Go online to your state’s website and download a petition or complaint for divorce. Make sure it’s not a joint petition that requires your spouse’s signature. If your state does not offer legal documents on its website, you can also download a petition from a legal website. Make sure the form is applicable to your state.
Complete the petition. Where it asks for your grounds, choosing the no-fault option will prevent your spouse from trying to stop the divorce by arguing that your grounds did not really happen. Most states call their no-fault grounds “irretrievable breakdown of the marriage” or “irreconcilable differences.” If you believe your marriage is broken and that you and your spouse can’t reconcile, the law provides no way for your spouse to contest this.
Call your county courthouse to find out where you should file your petition. Some states require that you use the county where you live; in others, you must use the county where your spouse lives.
File your petition at the proper courthouse. Ask the court clerk to issue you a summons. This is a one-page form, preprinted by the court. It tells your spouse how long she has to respond to your divorce petition.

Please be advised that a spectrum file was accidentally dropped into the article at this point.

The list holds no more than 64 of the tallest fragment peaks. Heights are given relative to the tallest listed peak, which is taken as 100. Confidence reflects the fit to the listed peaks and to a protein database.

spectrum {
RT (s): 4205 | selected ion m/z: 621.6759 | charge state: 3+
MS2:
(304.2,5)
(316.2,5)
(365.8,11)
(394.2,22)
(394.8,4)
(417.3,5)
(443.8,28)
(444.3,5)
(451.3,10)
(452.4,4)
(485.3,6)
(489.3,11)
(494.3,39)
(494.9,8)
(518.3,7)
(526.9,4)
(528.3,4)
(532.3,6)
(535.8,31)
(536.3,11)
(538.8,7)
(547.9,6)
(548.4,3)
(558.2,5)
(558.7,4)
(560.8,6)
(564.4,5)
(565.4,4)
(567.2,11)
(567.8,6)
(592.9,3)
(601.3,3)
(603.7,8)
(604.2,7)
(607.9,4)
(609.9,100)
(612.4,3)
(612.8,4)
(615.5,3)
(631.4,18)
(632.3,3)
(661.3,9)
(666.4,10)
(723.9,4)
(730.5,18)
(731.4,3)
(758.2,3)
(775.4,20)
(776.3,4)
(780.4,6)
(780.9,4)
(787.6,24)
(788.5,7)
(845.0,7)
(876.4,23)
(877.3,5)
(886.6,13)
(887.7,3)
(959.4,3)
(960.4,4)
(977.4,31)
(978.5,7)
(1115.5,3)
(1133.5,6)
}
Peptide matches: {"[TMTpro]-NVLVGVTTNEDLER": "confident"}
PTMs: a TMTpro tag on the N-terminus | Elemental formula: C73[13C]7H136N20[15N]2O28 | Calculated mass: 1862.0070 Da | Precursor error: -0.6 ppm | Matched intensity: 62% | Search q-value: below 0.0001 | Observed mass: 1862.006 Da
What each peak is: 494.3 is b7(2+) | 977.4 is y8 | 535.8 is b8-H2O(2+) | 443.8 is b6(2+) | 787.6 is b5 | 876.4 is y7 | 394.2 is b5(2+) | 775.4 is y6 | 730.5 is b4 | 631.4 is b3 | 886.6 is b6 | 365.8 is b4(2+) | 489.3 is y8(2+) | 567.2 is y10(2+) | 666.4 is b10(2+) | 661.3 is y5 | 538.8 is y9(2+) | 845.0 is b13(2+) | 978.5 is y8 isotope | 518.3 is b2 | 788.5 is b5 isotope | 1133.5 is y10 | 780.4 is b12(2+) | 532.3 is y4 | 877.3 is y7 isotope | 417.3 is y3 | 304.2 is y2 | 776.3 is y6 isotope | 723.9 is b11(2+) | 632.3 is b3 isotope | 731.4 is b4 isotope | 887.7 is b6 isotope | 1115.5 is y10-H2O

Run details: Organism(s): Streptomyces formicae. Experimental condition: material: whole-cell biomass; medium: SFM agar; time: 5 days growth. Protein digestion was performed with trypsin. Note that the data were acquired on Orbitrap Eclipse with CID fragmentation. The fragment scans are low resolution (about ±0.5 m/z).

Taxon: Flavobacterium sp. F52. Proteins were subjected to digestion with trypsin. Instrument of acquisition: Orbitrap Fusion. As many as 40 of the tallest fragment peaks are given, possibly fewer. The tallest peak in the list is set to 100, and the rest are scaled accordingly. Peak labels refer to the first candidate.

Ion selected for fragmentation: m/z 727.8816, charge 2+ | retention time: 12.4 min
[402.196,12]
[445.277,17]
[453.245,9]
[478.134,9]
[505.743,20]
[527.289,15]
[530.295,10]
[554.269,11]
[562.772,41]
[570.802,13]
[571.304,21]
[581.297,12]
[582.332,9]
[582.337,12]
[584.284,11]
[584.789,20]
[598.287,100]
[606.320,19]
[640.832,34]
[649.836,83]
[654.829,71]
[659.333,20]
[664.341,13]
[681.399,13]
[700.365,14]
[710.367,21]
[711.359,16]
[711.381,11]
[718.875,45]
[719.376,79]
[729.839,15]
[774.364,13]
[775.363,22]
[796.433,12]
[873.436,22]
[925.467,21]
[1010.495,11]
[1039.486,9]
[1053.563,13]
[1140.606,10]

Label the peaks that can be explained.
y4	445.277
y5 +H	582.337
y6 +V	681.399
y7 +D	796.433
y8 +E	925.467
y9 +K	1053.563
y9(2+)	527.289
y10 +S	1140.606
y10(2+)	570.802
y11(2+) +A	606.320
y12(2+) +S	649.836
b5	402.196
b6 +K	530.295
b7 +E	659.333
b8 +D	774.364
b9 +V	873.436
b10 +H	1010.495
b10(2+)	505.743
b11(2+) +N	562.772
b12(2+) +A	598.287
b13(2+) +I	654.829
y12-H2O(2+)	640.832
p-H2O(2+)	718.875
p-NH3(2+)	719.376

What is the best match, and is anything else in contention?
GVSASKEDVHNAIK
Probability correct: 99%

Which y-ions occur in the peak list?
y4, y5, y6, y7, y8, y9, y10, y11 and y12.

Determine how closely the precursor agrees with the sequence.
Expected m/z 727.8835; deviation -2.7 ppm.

Call your county sheriff or hire a private process server to give a copy of your petition and the summons to your spouse. If you serve her with the papers by this method, she does not have to sign for them. The sheriff or the process server will sign a proof of service document and will usually submit it to the court on your behalf. The proof of service attests that the paperwork was given to your spouse and that she received it.
Return to the courthouse to request a default hearing date if your spouse does not answer your papers in the time allotted to her in your summons. This usually involves filing additional paperwork; the clerk can guide you to what your state requires for submission.